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Ranking the Eagles’ position groups heading into training camp

The Eagles are extremely strong in some areas, but weakest in perhaps its most important.

Washington Football Team v Philadelphia Eagles Photo by Mitchell Leff/Getty Images

There’s no doubt the 2022 version of the Philadelphia Eagles is substantially more talented than last year’s playoff team.

Upgrades at cornerback, wide receiver, linebacker and defensive line have given the Eagles additional high-end talent as well as greater depth. Add those improvements to one of the best offensive lines in the game, a top-five tight end and a stable of decent running backs and you have a Birds team that most believe has the best overall roster in the NFC East.

Of course, the quarterback could still be an issue.

This Eagles team has enough talent on it to be a Super Bowl contender and some of their units are among the best in the NFL. Here is how I have the team’s positional groups stacked against each other heading into training camp in a couple weeks.

Offensive Line

The O-line has both Pro Bowl and All-Pro players in Jordan Mailata, Lane Johnson and Jason Kelce, an up-and-coming second-year player in Landon Dickerson and a solid veteran in Isaac Seumalo. They spearheaded the NFL’s No. 1 rushing offense last season and have historically been stingy in giving up sacks in pass protection, allowing just 29 last season, 2nd-fewest in the NFL.

But it’s not just the starters. There is solid depth should one of the starting five go down, with Andre Dillard, Brett Toth and Sua Opeta in the wings, and there is hope second-round pick Cam Jurgens will eventually take over Kelce’s spot at center with minimal waves after this season. They are well insulated in the event of injuries, and it doesn’t hurt to have the best positional coach in the NFL, Jeff Stoutland, overseeing everything.

This could be the best offensive line in all of football, so it obviously tops the list of Eagles’ positional groups.


It’s amazing how the addition of one player, late in an off-season, can transform a unit from a question mark to one of the best in the league.

When the Giants released James Bradberry back in early May, the Eagles took advantage of New York’s cap-cutting desperation and signed him to a one-year, $10 million contract to be the team’s second outside corner, pairing him with Pro Bowler Darius Slay. Not only did that give Jonathan Gannon a truly reliable corner to play opposite opposing teams’ No. 2 receivers, it allowed them to shift Avonte Maddox to the slot full-time, a position where he is much more comfortable.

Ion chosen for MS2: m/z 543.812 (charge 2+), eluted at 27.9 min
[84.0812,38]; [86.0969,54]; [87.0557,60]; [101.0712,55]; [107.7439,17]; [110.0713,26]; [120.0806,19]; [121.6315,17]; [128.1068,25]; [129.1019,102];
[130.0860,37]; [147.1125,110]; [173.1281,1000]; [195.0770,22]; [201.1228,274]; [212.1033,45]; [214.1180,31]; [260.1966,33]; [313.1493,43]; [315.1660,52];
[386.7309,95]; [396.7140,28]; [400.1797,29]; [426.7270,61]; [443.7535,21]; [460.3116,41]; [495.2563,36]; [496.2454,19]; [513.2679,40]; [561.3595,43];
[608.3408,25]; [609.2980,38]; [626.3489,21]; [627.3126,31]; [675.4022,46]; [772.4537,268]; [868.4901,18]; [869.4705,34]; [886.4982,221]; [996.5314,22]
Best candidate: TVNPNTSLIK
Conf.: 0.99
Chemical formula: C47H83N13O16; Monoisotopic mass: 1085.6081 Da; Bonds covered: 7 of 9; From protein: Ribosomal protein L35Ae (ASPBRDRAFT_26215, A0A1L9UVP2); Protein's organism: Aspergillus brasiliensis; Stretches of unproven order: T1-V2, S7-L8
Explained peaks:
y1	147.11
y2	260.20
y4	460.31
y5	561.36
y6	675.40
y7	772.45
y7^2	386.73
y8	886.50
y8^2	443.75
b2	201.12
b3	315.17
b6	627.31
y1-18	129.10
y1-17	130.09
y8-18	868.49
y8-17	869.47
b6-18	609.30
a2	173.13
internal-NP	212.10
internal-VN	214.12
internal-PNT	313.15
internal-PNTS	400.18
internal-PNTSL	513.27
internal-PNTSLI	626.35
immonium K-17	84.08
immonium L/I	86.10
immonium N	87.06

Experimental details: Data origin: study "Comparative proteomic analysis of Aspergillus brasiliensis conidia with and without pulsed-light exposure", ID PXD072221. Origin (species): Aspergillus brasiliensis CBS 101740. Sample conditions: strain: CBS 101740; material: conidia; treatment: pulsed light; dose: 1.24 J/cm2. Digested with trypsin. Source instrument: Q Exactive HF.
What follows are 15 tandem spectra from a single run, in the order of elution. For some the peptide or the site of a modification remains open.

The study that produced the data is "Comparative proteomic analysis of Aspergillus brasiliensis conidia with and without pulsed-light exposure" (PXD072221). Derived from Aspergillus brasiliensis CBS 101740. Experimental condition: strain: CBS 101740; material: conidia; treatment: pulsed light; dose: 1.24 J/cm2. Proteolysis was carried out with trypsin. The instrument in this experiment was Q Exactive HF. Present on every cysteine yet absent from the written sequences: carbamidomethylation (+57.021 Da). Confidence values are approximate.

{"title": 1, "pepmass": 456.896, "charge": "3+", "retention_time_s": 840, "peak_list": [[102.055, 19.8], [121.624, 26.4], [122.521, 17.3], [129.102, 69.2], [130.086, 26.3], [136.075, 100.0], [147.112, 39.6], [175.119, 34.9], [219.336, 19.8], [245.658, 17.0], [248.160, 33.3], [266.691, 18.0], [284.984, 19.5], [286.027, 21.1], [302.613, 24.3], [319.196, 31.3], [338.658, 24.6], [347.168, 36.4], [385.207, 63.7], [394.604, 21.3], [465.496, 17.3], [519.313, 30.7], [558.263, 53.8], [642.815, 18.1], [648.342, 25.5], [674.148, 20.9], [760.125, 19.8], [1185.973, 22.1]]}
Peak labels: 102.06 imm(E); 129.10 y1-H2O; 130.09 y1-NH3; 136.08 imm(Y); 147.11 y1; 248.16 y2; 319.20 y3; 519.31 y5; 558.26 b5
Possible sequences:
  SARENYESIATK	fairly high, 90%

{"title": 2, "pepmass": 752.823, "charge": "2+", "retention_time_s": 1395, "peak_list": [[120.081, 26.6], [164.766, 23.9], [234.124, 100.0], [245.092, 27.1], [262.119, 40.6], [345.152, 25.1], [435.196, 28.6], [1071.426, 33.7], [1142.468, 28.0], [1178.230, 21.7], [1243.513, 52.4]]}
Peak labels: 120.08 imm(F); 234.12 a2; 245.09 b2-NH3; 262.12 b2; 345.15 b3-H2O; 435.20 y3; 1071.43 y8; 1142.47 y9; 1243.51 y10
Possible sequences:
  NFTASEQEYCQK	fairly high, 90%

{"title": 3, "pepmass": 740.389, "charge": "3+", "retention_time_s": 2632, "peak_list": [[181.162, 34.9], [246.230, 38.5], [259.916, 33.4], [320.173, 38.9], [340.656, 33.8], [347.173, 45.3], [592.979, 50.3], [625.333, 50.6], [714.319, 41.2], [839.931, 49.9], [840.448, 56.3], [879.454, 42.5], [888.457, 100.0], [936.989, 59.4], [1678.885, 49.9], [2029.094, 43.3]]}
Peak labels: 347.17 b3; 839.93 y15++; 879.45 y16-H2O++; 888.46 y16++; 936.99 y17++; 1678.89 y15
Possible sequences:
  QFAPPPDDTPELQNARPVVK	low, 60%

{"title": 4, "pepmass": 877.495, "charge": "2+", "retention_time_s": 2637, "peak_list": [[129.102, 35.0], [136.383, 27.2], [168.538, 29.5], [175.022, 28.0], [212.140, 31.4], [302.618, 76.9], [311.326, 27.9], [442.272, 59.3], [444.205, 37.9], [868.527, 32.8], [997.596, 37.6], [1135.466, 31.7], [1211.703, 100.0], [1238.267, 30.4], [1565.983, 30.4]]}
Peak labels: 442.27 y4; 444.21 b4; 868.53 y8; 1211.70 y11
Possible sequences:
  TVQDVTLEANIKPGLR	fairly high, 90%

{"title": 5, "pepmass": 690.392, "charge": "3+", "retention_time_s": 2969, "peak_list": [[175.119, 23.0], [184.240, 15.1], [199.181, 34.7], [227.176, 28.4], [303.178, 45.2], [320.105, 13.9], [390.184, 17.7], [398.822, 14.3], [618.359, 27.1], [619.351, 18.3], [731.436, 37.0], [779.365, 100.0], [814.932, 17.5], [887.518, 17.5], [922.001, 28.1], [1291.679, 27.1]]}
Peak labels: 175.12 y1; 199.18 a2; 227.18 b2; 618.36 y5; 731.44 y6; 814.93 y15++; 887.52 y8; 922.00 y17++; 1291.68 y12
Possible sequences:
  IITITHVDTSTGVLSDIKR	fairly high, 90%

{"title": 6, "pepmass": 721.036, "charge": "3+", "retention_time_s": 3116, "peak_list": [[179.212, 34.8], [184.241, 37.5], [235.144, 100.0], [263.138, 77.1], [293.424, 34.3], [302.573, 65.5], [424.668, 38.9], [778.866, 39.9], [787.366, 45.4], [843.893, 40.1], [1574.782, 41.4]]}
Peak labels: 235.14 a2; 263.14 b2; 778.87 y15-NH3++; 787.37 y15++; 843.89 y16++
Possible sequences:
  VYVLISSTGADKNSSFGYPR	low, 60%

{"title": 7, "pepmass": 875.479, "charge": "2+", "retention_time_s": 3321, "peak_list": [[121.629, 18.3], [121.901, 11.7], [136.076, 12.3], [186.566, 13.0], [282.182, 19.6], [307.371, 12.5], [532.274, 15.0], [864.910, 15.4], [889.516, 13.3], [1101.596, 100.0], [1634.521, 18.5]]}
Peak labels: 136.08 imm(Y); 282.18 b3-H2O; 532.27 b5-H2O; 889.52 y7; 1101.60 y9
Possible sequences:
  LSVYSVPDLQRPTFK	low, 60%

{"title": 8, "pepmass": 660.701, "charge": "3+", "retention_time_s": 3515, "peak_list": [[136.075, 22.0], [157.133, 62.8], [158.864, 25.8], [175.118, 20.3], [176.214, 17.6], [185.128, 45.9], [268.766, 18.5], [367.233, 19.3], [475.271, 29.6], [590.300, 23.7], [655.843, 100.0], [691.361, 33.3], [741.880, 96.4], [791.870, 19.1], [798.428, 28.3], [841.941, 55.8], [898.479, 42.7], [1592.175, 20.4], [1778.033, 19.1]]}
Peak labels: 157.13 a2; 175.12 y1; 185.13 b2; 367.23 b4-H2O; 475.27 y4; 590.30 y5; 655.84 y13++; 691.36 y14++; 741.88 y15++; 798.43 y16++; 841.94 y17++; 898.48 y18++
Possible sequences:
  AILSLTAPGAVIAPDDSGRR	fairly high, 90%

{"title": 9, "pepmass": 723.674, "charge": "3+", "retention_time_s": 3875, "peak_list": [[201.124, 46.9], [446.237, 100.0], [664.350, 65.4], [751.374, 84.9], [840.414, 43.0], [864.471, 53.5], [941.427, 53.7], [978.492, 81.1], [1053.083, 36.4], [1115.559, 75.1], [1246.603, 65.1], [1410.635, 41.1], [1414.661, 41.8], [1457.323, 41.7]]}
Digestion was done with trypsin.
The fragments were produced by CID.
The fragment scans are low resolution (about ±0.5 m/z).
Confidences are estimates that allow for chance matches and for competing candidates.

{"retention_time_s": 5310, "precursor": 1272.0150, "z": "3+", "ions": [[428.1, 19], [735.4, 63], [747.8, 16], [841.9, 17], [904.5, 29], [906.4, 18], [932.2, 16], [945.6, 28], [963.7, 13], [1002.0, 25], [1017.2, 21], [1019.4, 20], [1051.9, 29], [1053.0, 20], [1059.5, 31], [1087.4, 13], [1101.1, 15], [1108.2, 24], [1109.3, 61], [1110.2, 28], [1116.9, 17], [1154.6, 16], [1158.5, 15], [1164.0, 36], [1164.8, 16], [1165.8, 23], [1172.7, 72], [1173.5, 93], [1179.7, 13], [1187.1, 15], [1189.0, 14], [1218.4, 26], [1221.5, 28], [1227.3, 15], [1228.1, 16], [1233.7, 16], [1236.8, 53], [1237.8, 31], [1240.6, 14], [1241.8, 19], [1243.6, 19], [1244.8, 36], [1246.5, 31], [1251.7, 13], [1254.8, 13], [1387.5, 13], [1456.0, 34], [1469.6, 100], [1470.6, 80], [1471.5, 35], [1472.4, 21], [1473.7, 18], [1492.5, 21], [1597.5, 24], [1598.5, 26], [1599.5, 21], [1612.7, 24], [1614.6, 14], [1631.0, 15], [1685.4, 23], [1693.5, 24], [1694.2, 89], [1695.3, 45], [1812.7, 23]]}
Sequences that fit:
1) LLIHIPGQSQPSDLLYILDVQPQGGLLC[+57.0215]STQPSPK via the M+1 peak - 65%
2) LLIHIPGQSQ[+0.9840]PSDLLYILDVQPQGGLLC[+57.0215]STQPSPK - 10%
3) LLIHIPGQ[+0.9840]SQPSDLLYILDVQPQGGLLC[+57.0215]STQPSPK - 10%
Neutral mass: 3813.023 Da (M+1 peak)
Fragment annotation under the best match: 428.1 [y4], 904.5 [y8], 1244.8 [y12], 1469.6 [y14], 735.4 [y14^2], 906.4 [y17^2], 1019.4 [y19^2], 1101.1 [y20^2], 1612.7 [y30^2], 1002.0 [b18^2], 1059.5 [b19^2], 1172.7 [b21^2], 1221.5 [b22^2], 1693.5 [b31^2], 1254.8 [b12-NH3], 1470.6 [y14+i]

With Slay-Bradberry-Maddox as the top-three, the Eagles suddenly have one of the best trios or corners in the NFL. Concerns about relying on youngsters like Zech McPhearson or Tay Gowan only need be voiced in the event one of the Big Three go down with an injury. Failing that, QBs should have a much more difficult time moving the ball through the air against the Eagles’ secondary this season.

Wide Receivers/Tight Ends

Last year’s top four receivers were DeVonta Smith, Quez Watkins, Jalen Reagor and Greg Ward.

This year’s top four receivers are A.J. Brown, DeVonta Smith, Quez Watkins and Zach Pascal.

Pretty big difference, both from talent added and “talent” subtracted. The Eagles relied on Reagor for far too many snaps last year, and essentially replaced him with Brown, a perennial 1,000 yard receiver who would have crossed that threshold last season were it not for several missed games due to injury. It remains to be seen how Jalen Hurts will connect with Brown in ‘22, but with Smith, Watkins, tight end Dallas Goedert and a very good No. 4 receiver in Pascal, this unit should be one of the five best in the NFC, and the third-best unit on the Birds.


I can’t believe I’m putting the Eagles’ linebacker group ahead of the defensive line, but here we are.